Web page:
Decorating With Timeless Blue

Blue is a timeless color and is one of our favorites here at Pepper—our textiles feature soft blues, navy blues, cornflower blues, blue grays, and much more, meaning there’s truly a shade for everyone. First things first, though, you’ll want to determine your desired mood for a room before landing on a specific blue to use. “Lighter blues evoke a serene and airy feeling, while darker shades of blue can add depth and drama to your space,” explains Molly Hirsch, the founder of Molly Hirsch Interiors. “Blue in design can be so many things: fresh, playful, traditional, dramatic, soft, soothing, bold, preppy, edgy, modern, et cetera,” Hirsch comments, adding that blue has been named the most popular color worldwide. “Blue in our homes can evoke that same feeling we get when outside on a sunny day or at the beach—calmness and relaxation—so it’s no wonder it’s on top of the favorite colors list!”

The good news is that no matter what shade of blue you select, you’ll have plenty of options when it comes time to design your space. “Blue almost acts like a neutral and can pair with nearly all colors,” Hirsch says. It can be bright and fun when paired with orange, yellow, or pink, while it turns sophisticated when paired with neutrals like creamy whites, beiges, and grays.” Below, read on to learn more about designers’ favorite ways to make blue spaces shine.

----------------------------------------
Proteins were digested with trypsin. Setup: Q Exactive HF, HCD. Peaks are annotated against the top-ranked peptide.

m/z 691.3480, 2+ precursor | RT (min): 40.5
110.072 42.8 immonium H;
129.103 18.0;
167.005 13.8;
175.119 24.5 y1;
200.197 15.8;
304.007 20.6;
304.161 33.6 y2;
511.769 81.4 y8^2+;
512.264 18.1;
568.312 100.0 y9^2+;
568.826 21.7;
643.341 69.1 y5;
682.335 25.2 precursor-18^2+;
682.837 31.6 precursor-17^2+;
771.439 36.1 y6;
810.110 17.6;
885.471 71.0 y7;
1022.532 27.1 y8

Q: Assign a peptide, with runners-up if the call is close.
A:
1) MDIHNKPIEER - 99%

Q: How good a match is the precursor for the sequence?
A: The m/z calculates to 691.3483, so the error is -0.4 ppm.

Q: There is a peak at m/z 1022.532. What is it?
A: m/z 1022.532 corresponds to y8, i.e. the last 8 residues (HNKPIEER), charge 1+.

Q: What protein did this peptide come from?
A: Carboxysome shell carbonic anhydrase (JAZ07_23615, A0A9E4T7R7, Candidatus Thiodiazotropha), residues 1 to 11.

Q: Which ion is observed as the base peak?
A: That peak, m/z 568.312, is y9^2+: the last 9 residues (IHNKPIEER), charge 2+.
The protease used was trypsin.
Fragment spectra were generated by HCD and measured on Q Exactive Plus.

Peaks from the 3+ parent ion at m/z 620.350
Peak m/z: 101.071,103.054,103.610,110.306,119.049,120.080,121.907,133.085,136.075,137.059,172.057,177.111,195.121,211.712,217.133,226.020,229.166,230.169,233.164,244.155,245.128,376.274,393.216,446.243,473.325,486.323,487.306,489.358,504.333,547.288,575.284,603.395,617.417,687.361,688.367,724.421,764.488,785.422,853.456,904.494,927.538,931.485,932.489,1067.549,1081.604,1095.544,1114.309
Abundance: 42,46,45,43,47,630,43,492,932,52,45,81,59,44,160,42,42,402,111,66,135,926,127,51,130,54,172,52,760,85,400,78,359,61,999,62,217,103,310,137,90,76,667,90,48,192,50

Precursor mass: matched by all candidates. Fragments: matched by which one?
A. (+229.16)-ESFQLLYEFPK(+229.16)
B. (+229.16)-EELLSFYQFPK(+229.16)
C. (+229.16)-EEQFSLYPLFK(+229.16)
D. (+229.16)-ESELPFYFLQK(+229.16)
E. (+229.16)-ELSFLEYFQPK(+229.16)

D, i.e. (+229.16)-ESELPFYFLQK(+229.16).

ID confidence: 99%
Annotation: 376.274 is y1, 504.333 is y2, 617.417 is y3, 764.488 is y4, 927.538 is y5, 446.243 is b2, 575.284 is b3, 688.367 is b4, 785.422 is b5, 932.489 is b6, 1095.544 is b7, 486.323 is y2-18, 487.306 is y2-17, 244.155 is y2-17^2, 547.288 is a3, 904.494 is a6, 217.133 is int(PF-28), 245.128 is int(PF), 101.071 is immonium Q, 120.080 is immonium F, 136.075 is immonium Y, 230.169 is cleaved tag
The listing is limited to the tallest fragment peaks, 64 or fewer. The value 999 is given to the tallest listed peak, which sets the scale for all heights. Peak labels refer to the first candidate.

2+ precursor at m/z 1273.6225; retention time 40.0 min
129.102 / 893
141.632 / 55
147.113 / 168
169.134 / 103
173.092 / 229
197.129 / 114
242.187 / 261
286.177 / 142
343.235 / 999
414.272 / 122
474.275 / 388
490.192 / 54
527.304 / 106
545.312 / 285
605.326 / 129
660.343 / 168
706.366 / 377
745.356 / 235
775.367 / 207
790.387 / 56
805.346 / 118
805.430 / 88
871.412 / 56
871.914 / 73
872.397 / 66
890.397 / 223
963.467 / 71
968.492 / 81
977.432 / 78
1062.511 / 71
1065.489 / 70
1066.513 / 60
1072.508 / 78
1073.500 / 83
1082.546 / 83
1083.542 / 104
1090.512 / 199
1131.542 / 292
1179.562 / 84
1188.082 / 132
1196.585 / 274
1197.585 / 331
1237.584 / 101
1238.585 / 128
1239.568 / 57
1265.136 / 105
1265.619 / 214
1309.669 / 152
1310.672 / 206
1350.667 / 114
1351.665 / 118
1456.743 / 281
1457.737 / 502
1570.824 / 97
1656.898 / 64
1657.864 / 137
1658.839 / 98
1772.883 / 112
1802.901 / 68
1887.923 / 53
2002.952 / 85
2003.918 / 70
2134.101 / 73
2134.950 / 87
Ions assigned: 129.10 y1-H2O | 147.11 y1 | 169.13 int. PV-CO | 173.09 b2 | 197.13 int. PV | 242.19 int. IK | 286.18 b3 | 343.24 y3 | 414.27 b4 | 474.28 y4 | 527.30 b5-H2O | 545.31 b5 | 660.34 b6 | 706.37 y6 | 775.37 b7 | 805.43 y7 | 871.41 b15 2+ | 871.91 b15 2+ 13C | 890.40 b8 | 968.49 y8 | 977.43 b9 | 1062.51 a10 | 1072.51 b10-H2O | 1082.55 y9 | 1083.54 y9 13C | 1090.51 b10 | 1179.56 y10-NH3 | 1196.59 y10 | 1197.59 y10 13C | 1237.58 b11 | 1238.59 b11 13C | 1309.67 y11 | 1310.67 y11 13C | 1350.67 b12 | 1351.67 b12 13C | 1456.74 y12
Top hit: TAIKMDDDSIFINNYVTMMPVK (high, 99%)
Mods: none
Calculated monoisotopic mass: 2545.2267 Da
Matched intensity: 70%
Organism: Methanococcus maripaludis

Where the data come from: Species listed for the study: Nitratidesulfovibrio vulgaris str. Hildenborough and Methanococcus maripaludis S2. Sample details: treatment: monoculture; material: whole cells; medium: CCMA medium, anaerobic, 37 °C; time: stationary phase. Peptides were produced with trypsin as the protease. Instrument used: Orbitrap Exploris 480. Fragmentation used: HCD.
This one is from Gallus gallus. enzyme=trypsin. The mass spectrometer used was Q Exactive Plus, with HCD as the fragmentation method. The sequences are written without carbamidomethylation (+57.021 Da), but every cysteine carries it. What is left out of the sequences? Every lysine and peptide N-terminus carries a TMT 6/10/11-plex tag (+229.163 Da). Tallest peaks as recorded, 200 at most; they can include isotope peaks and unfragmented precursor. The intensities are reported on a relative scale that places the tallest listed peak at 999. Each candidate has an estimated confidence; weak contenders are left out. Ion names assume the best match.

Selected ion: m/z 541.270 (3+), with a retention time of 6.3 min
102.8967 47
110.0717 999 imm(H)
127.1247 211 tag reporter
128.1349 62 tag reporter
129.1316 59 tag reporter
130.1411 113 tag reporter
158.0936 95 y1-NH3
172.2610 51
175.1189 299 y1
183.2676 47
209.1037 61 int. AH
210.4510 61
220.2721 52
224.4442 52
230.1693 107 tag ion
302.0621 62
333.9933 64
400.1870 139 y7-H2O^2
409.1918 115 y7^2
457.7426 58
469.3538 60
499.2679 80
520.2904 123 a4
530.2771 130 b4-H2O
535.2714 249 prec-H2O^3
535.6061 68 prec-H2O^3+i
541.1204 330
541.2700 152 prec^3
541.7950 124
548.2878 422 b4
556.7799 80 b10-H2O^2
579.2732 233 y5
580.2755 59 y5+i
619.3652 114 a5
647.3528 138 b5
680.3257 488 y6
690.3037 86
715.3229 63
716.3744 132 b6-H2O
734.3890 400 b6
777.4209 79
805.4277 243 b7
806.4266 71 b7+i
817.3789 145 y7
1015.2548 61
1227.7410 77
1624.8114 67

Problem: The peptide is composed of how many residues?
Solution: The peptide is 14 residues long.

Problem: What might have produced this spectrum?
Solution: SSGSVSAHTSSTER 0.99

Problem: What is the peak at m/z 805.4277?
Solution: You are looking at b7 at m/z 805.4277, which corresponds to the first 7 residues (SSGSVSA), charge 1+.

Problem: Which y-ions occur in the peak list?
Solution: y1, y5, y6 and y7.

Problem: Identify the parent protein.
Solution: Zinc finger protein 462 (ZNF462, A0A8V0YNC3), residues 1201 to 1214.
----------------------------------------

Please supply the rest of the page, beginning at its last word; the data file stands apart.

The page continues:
Pair Solid Blue with a Print

Kristina Petit, the founder of Kristina’s Collective Interiors likes to pair blue walls with a corresponding print. When working with blue paint, she covers the walls and the trim in a space “to create warmth and intimacy.” Petit envisions pairing a deeper blue with Emma Sky wallpaper to add some contrast to a space.

Blue painted playroom styled with rattan shelves and a blue and white rug and two sky blue whimsical curtains hanging on a rod in front of a window styled with matching sky blue whimsical wallpaper on the ceiling

Design and photography by McKenzie Fussell


Look to the Color Wheel

When looking to mix blue with other colors, Jessica Stambaugh, the founder of JS Interiors suggests revisiting the color wheel for inspiration. Complementary colors, such as yellow and orange, make for excellent accents, she explains. “Greens, with yellow undertones, like Hockney Moss, can create some positive tension, too,” the designer adds.

Blue and green striped embroidered pillow in front of two white euro shams with blue fringe on a bed with white sheets

Design by Sarah Tucker


Go Monochrome

Using blue monochromatically can also make a powerful statement, Stambaugh says. “A modern print like Warby stands on its own,” she notes. “Because it’s so bold, and high contrast, I would let that drive the palette and use it in an all-white room as a singular pattern statement, pairing it with solid white and navy.”

Navy Brushstokes Pattern pillow styled with a sky velvet pillow on a white couch next to wooden logs in a rattan basket

Design by Jasmine Crockett of Joy Meets Home


Use Blue as an Accent

Prefer to keep your blue touches a bit more subtle? Blue still makes for a great accent color, according to Hirsch—just shop for blue pillows, artwork, or blankets. “Accessories are a great way to infuse color and personality into your room,” she says. 

Close up of one blue and white floral blanket and one pink and white floral blanket hanging on hooks on a white wall styled with a straw sun hat